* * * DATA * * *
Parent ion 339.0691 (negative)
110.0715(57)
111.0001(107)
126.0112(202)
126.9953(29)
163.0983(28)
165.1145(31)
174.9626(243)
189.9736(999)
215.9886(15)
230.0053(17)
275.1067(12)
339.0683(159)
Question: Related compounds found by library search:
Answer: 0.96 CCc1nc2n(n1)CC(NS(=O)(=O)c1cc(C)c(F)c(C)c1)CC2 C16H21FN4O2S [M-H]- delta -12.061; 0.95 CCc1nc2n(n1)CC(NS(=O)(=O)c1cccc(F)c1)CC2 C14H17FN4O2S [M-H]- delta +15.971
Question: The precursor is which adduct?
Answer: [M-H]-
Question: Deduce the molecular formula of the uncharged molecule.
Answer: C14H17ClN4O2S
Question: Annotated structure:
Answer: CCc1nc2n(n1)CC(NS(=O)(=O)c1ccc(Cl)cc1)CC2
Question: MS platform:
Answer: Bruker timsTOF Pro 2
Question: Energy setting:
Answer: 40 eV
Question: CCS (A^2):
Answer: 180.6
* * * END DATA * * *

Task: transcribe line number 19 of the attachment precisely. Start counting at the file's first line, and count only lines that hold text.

Answer: C14H17ClN4O2S